It’s not one for the whole family and certainly one that would make very few people’s regular festive viewing. That said, with the lifestyle Swedish and Finnish becoming popular within the UK, this should be on everyone’s list to ensure they’re of an understanding that life isn’t all about hygge hipster bullshit that’s now bordering on a stereotype.

Christmas Film Advent- Trading Places (1983)

“You know, it occurs to me that the best way you hurt rich people is by turning them into poor people.”

Length: 1 hr 58
Rating: 15
About: Upper-crust executive Louis Winthorpe III (Dan Aykroyd) and down-and-out hustler Billy Ray Valentine (Eddie Murphy) are the subjects of a bet by successful brokers Mortimer (Don Ameche) and Randolph Duke (Ralph Bellamy). An employee of the Dukes, Winthorpe is framed by the brothers for a crime he didn’t commit, with the siblings then installing the street-smart Valentine in his position. When Winthorpe and Valentine uncover the scheme, they set out to turn the tables on the Dukes.

First Thoughts

I know I’ve seen this before at some point. I’m just not sure why I’ve not made it a regular watch. On the surface it checks all the boxes, so I wasn’t sure why it never made regular billing like holiday staples such as Die Hard and Home Alone.

The Naughty List

  • There’s a few too many breast on show for my liking. Not sure about anyone else, but the only breasts I’m after at Christmas are those that can be found on a turkey. The 80s was rife with the gratuitous topless scene, and Trading Places is no exception. When you’ve got ‘Scream Queen’ J-T dropping clothes not once, it becomes trite and unnecessary. Of course, there will be many who completely disagree! 
  •  Based on the current climate, I predict this film being put on society’s naughty list alongside Baby it’s Cold Outside within a few years. While I’m not one for censorship, there are a few scenes that aren’t appropriate and made me cringe. To contextualise, it was the 80s and even Mystic Meg didn’t see the revolution of political correctness coming.
  • So, where are the issues? There’s a few niggles throughout and I didn’t like the use of the N-word, even if it had been long established that the dude who said it was a knob. However, my biggest problem lies within the final act. Who on earth thought black-face Dan Akroyd was a good idea? Or funny? I’m sure it was fine at the time, but I’d very much like to edit it out.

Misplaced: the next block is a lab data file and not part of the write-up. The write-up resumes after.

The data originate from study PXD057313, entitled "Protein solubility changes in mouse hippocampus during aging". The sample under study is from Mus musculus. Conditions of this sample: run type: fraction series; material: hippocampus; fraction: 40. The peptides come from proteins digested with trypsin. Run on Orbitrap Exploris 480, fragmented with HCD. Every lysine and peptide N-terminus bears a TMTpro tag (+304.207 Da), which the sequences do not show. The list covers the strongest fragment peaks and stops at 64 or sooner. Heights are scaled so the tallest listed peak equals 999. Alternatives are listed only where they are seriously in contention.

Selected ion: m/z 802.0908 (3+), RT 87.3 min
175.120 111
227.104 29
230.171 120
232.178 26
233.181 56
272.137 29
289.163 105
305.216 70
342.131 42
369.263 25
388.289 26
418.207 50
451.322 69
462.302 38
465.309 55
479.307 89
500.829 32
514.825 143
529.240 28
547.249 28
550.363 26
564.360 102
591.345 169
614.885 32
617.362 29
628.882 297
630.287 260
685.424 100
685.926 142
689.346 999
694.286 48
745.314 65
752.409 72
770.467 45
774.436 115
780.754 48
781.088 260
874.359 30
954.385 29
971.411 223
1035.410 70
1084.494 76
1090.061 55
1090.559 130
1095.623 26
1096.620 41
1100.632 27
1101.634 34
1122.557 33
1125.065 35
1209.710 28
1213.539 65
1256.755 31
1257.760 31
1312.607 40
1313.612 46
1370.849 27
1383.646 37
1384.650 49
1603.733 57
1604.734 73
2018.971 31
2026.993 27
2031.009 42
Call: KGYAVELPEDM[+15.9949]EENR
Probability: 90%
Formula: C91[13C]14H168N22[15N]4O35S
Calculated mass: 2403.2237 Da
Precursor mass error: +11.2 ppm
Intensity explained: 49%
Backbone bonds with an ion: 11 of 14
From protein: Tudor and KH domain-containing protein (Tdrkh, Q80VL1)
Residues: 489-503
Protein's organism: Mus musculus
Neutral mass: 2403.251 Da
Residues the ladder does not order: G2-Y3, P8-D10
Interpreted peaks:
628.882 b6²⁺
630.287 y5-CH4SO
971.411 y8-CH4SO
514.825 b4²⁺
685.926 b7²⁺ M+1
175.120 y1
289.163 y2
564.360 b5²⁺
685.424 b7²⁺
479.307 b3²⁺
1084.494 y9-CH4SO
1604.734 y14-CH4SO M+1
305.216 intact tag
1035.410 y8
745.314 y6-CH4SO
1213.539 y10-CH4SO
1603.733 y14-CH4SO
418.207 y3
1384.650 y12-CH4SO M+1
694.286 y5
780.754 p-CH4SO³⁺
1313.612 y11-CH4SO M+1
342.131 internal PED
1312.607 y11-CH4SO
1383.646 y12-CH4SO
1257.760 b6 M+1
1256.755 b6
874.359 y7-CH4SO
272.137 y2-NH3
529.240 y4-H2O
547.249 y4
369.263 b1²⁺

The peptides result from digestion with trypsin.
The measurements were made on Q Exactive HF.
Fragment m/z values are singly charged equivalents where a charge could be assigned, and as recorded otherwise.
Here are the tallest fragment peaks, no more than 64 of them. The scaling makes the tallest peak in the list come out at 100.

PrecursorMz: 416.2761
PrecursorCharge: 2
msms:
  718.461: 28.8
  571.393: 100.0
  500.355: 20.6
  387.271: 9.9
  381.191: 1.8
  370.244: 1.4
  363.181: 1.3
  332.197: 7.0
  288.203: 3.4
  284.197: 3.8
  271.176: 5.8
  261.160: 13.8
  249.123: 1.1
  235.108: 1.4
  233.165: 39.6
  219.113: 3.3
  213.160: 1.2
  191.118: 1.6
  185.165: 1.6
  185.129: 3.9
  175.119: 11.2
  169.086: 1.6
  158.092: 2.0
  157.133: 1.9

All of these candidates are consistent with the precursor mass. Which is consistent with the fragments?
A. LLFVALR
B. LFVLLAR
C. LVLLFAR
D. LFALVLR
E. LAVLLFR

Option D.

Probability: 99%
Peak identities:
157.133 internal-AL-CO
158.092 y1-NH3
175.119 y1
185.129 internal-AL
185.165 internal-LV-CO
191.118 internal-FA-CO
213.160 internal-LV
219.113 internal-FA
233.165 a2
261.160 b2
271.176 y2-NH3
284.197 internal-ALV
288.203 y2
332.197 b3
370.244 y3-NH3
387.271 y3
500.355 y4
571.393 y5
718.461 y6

The Nice List

  • Quite possibly one of the best life swap movies out there. Not only does it comment upon social status, elitism that money festers in the world and the dangers of power but it at least tries to explore the pitfalls of the race divide. While to today’s eyes, it only appears to be an attempt, I still can appreciate how brave it may have appeared at the time.
  • It’s funny, its clever and its wonderfully retro. From the computers to the price of money, it’s all now so far removed for this to no longer seem cutting edge, but still sharp enough to be saying something.
  •  Dan Akroyd is on top form as an Ivy Leaguer with a silver spoon in his mouth. While there’s elements of his goofiness in the later half of the proceedings, its the stiff and proper gentleman that’s a brilliant touch. It’s like seeing Chris Barrie in the role of Rimmer after watching him play Mr Brittas.
  • Brody! Wow, how was Denholm Elliot ever cast as Alfred or Q is beyond me. What I love so much about his role in Trading Places is that he gets to play the ‘stuffy’ British stereotype who gets to break the convention and have fun with it. His straight faced interaction with the downtrodden Akroyd is pure brilliance.
  • Jamie-Leigh Curtis runs laps around Julia Roberts for the prostitute with the heart of gold. She’s delightful, intelligent and the perfect partner in crime for Akroyd. Their chemistry is better than most of their modern counterparts. 

Final Thoughts

It’s a dated festive film and there are bits that I’m not entirely sold on, but while the PC police are up in arms, I will be fighting for this film to stay on everyone’s Christmas viewing list.

Christmas Film Advent- Surviving Christmas (2004)

“Some things cannot be unseen.”

Length: 1 hr 31
Age: 12
About: A wealthy executive, Drew Latham (Ben Affleck) has no close relationships and becomes nostalgic for his childhood home as Christmas approaches. When he visits the house and finds another family living there, he offers the residents, Tom Valco (James Gandolfini) and his wife, Christine (Catherine O’Hara), a large sum of money to pretend they are his parents. Soon Drew tests the couple’s patience, and, when their daughter, Alicia (Christina Applegate), arrives, things get increasingly tense.

The Naughty List

  • Little heavy on the incest and porn jokes. Which is funny, for the first one or five. For such an uplifting film, it just seems unnecessary to lay it on so thick. Either it needs to be toned down, or diversely amped up in order to earn a 15 rating.
  • Thank god Jennifer Morrison realised these dipstick princess were not how she wanted to spend her acting career and landed two plump roles on prime time TV. She’s just not believable as the pampered Legally Blonde wannabe and is nothing more than fingernails on a blackboard the entire time she’s on screen.

The Nice List

  • James Gandolfini is a grumpy delight in this comedy. He’s the perfect chalk to Ben Affleck’s cheese. He’s downright perfect and, in all honesty, I’d happily have had more of him in the film.